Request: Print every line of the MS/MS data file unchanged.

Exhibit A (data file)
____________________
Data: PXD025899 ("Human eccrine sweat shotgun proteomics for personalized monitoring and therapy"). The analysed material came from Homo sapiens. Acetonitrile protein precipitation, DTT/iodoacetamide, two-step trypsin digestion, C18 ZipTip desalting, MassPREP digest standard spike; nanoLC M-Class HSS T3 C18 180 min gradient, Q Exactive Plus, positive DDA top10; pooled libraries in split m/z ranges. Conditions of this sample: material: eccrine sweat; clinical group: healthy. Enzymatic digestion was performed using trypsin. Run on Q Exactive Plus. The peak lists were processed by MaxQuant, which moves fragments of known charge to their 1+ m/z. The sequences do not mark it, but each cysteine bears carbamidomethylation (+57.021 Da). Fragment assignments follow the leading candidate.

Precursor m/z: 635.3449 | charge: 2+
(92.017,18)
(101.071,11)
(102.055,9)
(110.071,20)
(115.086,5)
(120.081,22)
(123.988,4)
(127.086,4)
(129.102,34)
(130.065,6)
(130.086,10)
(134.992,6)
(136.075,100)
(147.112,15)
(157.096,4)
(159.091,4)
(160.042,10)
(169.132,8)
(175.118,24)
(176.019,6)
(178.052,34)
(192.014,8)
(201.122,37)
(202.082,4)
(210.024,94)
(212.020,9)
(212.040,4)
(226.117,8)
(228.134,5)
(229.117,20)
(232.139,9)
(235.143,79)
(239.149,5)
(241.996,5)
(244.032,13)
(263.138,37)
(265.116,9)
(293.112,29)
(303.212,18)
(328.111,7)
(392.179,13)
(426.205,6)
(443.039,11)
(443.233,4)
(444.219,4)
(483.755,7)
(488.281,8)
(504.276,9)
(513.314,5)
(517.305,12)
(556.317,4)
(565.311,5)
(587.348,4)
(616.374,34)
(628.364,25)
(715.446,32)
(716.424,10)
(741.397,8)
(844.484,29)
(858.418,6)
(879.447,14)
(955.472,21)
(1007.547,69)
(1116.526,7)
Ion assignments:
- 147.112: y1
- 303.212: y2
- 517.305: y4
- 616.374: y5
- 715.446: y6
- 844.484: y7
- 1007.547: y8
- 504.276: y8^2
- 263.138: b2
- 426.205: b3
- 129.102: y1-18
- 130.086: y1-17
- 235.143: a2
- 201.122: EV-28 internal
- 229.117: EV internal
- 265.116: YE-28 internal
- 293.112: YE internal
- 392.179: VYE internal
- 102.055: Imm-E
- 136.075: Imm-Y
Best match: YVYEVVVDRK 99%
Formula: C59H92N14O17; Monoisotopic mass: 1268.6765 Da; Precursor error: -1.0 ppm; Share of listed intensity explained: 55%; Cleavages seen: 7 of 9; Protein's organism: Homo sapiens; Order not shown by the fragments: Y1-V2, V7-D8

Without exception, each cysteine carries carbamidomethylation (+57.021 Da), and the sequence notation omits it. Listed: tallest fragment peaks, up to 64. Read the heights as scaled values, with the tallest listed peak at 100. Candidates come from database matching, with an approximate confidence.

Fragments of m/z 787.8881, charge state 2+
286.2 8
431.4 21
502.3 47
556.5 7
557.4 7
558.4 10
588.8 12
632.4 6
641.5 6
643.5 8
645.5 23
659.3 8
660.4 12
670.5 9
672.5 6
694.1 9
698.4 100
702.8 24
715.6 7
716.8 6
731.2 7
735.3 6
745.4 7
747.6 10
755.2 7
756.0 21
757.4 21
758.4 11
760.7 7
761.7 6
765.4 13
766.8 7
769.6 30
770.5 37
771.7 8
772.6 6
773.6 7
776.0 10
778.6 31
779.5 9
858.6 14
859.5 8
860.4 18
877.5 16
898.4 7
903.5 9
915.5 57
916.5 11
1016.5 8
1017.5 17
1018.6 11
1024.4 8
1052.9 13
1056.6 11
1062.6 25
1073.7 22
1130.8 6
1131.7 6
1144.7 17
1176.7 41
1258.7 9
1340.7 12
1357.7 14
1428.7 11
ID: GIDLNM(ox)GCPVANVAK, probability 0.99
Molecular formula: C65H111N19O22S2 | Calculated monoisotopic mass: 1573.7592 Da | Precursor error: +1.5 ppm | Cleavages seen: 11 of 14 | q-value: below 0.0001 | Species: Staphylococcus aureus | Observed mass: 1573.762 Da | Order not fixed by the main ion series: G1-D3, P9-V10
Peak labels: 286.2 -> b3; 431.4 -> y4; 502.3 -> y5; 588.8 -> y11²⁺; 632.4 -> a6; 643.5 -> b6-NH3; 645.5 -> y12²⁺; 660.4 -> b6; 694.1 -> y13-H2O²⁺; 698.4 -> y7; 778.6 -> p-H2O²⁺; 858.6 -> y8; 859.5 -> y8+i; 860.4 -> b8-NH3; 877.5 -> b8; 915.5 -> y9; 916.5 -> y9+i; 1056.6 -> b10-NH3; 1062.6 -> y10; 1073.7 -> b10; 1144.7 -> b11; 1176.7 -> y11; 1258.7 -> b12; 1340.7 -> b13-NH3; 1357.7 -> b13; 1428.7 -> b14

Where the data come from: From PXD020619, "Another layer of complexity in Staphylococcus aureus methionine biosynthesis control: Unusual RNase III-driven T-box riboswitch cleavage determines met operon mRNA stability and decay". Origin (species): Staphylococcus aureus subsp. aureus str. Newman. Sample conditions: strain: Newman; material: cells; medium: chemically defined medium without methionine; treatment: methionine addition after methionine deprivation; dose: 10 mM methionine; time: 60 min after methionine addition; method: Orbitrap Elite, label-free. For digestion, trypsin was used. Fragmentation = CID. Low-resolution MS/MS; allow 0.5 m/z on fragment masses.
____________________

Data: PXD025899 ("Human eccrine sweat shotgun proteomics for personalized monitoring and therapy"). The analysed material came from Homo sapiens. Acetonitrile protein precipitation, DTT/iodoacetamide, two-step trypsin digestion, C18 ZipTip desalting, MassPREP digest standard spike; nanoLC M-Class HSS T3 C18 180 min gradient, Q Exactive Plus, positive DDA top10; pooled libraries in split m/z ranges. Conditions of this sample: material: eccrine sweat; clinical group: healthy. Enzymatic digestion was performed using trypsin. Run on Q Exactive Plus. The peak lists were processed by MaxQuant, which moves fragments of known charge to their 1+ m/z. The sequences do not mark it, but each cysteine bears carbamidomethylation (+57.021 Da). Fragment assignments follow the leading candidate.

Precursor m/z: 635.3449 | charge: 2+
(92.017,18)
(101.071,11)
(102.055,9)
(110.071,20)
(115.086,5)
(120.081,22)
(123.988,4)
(127.086,4)
(129.102,34)
(130.065,6)
(130.086,10)
(134.992,6)
(136.075,100)
(147.112,15)
(157.096,4)
(159.091,4)
(160.042,10)
(169.132,8)
(175.118,24)
(176.019,6)
(178.052,34)
(192.014,8)
(201.122,37)
(202.082,4)
(210.024,94)
(212.020,9)
(212.040,4)
(226.117,8)
(228.134,5)
(229.117,20)
(232.139,9)
(235.143,79)
(239.149,5)
(241.996,5)
(244.032,13)
(263.138,37)
(265.116,9)
(293.112,29)
(303.212,18)
(328.111,7)
(392.179,13)
(426.205,6)
(443.039,11)
(443.233,4)
(444.219,4)
(483.755,7)
(488.281,8)
(504.276,9)
(513.314,5)
(517.305,12)
(556.317,4)
(565.311,5)
(587.348,4)
(616.374,34)
(628.364,25)
(715.446,32)
(716.424,10)
(741.397,8)
(844.484,29)
(858.418,6)
(879.447,14)
(955.472,21)
(1007.547,69)
(1116.526,7)
Ion assignments:
- 147.112: y1
- 303.212: y2
- 517.305: y4
- 616.374: y5
- 715.446: y6
- 844.484: y7
- 1007.547: y8
- 504.276: y8^2
- 263.138: b2
- 426.205: b3
- 129.102: y1-18
- 130.086: y1-17
- 235.143: a2
- 201.122: EV-28 internal
- 229.117: EV internal
- 265.116: YE-28 internal
- 293.112: YE internal
- 392.179: VYE internal
- 102.055: Imm-E
- 136.075: Imm-Y
Best match: YVYEVVVDRK 99%
Formula: C59H92N14O17; Monoisotopic mass: 1268.6765 Da; Precursor error: -1.0 ppm; Share of listed intensity explained: 55%; Cleavages seen: 7 of 9; Protein's organism: Homo sapiens; Order not shown by the fragments: Y1-V2, V7-D8

Without exception, each cysteine carries carbamidomethylation (+57.021 Da), and the sequence notation omits it. Listed: tallest fragment peaks, up to 64. Read the heights as scaled values, with the tallest listed peak at 100. Candidates come from database matching, with an approximate confidence.

Fragments of m/z 787.8881, charge state 2+
286.2 8
431.4 21
502.3 47
556.5 7
557.4 7
558.4 10
588.8 12
632.4 6
641.5 6
643.5 8
645.5 23
659.3 8
660.4 12
670.5 9
672.5 6
694.1 9
698.4 100
702.8 24
715.6 7
716.8 6
731.2 7
735.3 6
745.4 7
747.6 10
755.2 7
756.0 21
757.4 21
758.4 11
760.7 7
761.7 6
765.4 13
766.8 7
769.6 30
770.5 37
771.7 8
772.6 6
773.6 7
776.0 10
778.6 31
779.5 9
858.6 14
859.5 8
860.4 18
877.5 16
898.4 7
903.5 9
915.5 57
916.5 11
1016.5 8
1017.5 17
1018.6 11
1024.4 8
1052.9 13
1056.6 11
1062.6 25
1073.7 22
1130.8 6
1131.7 6
1144.7 17
1176.7 41
1258.7 9
1340.7 12
1357.7 14
1428.7 11
ID: GIDLNM(ox)GCPVANVAK, probability 0.99
Molecular formula: C65H111N19O22S2 | Calculated monoisotopic mass: 1573.7592 Da | Precursor error: +1.5 ppm | Cleavages seen: 11 of 14 | q-value: below 0.0001 | Species: Staphylococcus aureus | Observed mass: 1573.762 Da | Order not fixed by the main ion series: G1-D3, P9-V10
Peak labels: 286.2 -> b3; 431.4 -> y4; 502.3 -> y5; 588.8 -> y11²⁺; 632.4 -> a6; 643.5 -> b6-NH3; 645.5 -> y12²⁺; 660.4 -> b6; 694.1 -> y13-H2O²⁺; 698.4 -> y7; 778.6 -> p-H2O²⁺; 858.6 -> y8; 859.5 -> y8+i; 860.4 -> b8-NH3; 877.5 -> b8; 915.5 -> y9; 916.5 -> y9+i; 1056.6 -> b10-NH3; 1062.6 -> y10; 1073.7 -> b10; 1144.7 -> b11; 1176.7 -> y11; 1258.7 -> b12; 1340.7 -> b13-NH3; 1357.7 -> b13; 1428.7 -> b14

Where the data come from: From PXD020619, "Another layer of complexity in Staphylococcus aureus methionine biosynthesis control: Unusual RNase III-driven T-box riboswitch cleavage determines met operon mRNA stability and decay". Origin (species): Staphylococcus aureus subsp. aureus str. Newman. Sample conditions: strain: Newman; material: cells; medium: chemically defined medium without methionine; treatment: methionine addition after methionine deprivation; dose: 10 mM methionine; time: 60 min after methionine addition; method: Orbitrap Elite, label-free. For digestion, trypsin was used. Fragmentation = CID. Low-resolution MS/MS; allow 0.5 m/z on fragment masses.